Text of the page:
The second acoustic piece, entitled Hazel, is stunning and showcases Gootjes skill and ability to play with alluring emotion. Hazel works well as a contrast to the pieces featuring vocals that precede and follow it. In this context, Hazel acts as an appetising filling; sandwiched between two largely disappointing compositions, it is a perfect interval tune and it tastes and sounds sublime.

In addition to Victoria and Mosh Blues, a number of other band tracks such as The Fifth Man and Fine Without You are unsatisfying. These tunes are much less interesting and are much more predictable than the stronger pieces on offer. Their hackneyed structure and style somewhat diminishes the overall appeal of the album. Fine Without You is particularly tired and features some cliché-ridden ramblings that are bereft of either invention or inspiration. The Fifth Man plods along in a similar, heavy footed manner.

The most impressive band tunes of the album are undoubtedly Song For Eva, Clair-Obscur, Five Fourth and Winnie. Five Fourth is particularly enjoyable and incorporates some delicious Hammond parts into its gorgeous and emotionally fulfilling guitar-led melody. Clair-Obscur and Winnie are slated to appear in some form in Focus' next studio album and on the evidence of these two tracks, this forthcoming release should be every bit as enjoyable as Focus X.

Both tunes are embellished by some outstanding guitar parts and each contain Focus' hallmark combination of a melodic sound, accompanied by engaging organ fills and emotive guitar tones. Winnie ends tantalisingly with a dreamy flute interlude that exudes quality, and concludes the album in a manner that is equally as satisfying as the album's excellent cover art.

The release is beautifully packaged and sports a gatefold design that exhibits Roger Dean's colourful cover art to great effect. The sense of care and attention to detail is maintained in the informative and well produced booklet that accompanies the release. It contains extensive information about each track. The sound quality is crisp and clear and the whole package is a welcome release for Focus aficionados.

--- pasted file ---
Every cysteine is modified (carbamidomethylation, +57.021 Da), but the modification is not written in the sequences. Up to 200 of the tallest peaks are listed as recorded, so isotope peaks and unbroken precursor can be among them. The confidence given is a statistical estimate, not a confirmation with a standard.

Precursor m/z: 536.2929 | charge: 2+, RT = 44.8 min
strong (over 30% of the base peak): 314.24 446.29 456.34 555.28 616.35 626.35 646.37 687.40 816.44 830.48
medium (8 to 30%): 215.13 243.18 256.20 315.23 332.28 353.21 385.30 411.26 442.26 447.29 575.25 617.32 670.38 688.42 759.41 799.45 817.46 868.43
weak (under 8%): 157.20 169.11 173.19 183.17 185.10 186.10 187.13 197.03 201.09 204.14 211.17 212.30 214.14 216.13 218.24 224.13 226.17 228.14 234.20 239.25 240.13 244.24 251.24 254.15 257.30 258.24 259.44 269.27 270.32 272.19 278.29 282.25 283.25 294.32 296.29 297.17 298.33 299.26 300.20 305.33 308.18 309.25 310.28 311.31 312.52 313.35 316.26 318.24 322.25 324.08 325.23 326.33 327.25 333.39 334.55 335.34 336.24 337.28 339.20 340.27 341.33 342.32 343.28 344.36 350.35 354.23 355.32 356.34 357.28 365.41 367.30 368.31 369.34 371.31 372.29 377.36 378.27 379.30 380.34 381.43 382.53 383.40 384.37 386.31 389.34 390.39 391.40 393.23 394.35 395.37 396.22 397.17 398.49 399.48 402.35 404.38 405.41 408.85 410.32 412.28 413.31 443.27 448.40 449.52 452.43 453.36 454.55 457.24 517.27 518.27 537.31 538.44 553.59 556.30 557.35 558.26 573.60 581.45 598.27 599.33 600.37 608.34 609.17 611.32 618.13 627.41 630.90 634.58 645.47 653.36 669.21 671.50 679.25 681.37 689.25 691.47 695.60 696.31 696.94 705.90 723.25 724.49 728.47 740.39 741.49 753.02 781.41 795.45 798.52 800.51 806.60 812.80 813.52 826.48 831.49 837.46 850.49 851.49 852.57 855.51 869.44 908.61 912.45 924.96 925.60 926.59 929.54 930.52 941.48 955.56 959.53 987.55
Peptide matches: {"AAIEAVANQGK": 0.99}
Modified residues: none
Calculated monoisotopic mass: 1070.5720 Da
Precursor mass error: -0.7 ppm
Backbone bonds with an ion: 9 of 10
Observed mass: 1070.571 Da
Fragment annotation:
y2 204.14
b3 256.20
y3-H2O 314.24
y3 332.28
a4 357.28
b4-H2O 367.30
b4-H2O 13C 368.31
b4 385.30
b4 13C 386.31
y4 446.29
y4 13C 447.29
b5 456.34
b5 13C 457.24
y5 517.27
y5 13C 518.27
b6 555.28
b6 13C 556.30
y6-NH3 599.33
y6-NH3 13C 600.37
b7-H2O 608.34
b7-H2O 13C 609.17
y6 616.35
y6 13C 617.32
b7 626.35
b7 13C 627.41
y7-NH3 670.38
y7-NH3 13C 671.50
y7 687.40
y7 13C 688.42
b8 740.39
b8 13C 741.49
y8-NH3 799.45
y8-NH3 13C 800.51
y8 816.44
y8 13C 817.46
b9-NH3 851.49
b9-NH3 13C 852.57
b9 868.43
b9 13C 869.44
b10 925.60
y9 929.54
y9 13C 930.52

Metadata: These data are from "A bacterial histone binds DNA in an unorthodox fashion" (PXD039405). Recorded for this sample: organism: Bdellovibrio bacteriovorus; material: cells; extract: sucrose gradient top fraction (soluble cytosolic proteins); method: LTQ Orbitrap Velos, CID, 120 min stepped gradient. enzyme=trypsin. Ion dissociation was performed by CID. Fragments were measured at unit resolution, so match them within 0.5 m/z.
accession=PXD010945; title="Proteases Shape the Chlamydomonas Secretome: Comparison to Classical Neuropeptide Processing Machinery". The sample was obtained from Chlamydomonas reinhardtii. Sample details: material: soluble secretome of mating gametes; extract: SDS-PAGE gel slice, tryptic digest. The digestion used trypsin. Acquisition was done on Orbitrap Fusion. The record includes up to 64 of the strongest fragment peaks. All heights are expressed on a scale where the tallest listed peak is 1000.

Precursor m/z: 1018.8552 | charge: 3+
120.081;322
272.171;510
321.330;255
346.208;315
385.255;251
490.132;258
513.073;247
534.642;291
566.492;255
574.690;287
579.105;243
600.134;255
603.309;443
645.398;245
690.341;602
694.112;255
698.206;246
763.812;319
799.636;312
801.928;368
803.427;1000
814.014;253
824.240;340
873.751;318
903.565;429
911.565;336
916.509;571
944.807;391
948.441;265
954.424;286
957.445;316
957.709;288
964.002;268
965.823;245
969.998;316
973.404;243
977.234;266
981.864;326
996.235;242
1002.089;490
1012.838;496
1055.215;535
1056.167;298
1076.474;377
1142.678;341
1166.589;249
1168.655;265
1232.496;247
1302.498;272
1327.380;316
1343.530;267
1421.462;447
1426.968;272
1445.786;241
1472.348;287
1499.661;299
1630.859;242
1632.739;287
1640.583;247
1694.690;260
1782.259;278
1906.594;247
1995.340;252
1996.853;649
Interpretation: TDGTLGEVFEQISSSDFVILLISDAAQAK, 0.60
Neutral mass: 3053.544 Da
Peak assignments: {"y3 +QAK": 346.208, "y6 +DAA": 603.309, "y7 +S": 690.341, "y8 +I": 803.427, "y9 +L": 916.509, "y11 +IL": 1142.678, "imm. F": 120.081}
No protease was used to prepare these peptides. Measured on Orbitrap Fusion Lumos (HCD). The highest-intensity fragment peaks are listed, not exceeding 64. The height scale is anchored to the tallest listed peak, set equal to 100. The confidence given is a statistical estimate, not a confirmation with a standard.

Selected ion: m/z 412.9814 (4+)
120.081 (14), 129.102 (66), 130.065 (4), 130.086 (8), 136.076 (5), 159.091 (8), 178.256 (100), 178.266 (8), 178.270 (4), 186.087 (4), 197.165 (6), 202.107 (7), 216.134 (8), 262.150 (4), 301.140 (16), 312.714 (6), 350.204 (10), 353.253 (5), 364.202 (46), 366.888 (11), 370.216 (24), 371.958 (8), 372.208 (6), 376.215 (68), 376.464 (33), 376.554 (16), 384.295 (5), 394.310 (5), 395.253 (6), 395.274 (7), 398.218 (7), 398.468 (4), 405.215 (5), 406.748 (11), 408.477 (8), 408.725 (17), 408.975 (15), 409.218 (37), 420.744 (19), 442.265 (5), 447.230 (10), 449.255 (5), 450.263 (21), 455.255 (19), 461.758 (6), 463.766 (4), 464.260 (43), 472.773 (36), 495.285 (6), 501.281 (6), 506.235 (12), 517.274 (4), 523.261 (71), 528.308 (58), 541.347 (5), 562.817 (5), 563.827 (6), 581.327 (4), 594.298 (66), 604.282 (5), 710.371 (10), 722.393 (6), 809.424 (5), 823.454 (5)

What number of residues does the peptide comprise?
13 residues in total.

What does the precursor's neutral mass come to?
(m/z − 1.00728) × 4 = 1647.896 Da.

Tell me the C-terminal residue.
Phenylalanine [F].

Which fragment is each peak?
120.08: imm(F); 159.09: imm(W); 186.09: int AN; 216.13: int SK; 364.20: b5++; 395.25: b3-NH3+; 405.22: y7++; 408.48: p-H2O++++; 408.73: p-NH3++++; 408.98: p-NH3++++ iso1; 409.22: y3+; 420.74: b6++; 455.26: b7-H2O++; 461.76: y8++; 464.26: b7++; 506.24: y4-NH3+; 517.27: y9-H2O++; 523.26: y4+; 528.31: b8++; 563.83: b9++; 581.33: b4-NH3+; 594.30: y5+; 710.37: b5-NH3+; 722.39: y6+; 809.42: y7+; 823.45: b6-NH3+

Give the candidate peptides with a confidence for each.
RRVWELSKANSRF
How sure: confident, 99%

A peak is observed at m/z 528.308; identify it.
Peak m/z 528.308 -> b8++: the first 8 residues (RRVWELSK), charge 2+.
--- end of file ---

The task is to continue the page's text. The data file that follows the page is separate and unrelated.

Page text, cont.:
Conclusion:
Owen Davies: 6.5 out of 10

Godsticks - Faced With Rage

Godsticks - Faced With Rage
Country of Origin: UK
Year of Release: 2017
Time: 56:55
Links:
Track List:
Guilt (4:32), Hard To Face (6:12), Open Your Eyes (5:05), We Are Leaving (6:53), Angry Concern (6:37), Avenge (3:59), Revere (4:26), Unforgivable (6:00), Everdrive (8:08), Fame And Silence (5:03)
The story of Godsticks started in 2009 with their EP Godsticks that was rated highly on DPRP (review here). Also their debut album, Spiral Vendetta (review here) and their sophomore release, The Envisage Conundrum, got a very high rating on these pages (review here).

Then a couple of years ago on Emergence Godsticks changed their style of music and turned from progressive rock to a more metal-orientated sound. That ended their perfect streak on DPRP (review here) and now I am anxious what this new album will bring.

The two steady members in Godsticks are Darran Charles on guitar and vocals, who also plays live with The Pineapple Thief, and Dan Nelson on bass. Newly recruited on Faced With Rage are Tom Price on drums and Gavin Bushell on guitar and synths.

The music style is in the same style as on Emergence; more progressive metal. The earlier albums from Godsticks have influences from Zappa and King Grimson. Faced With Rage has more influences from progressive metal bands like Jim mentioned in the review of Emergence; Mastodon, Fates Warning and Kings-X.

These bands are all present on my list of interesting music and I still play music from them all very regularly. But for some reason this new album from Godsticks does not do it for me.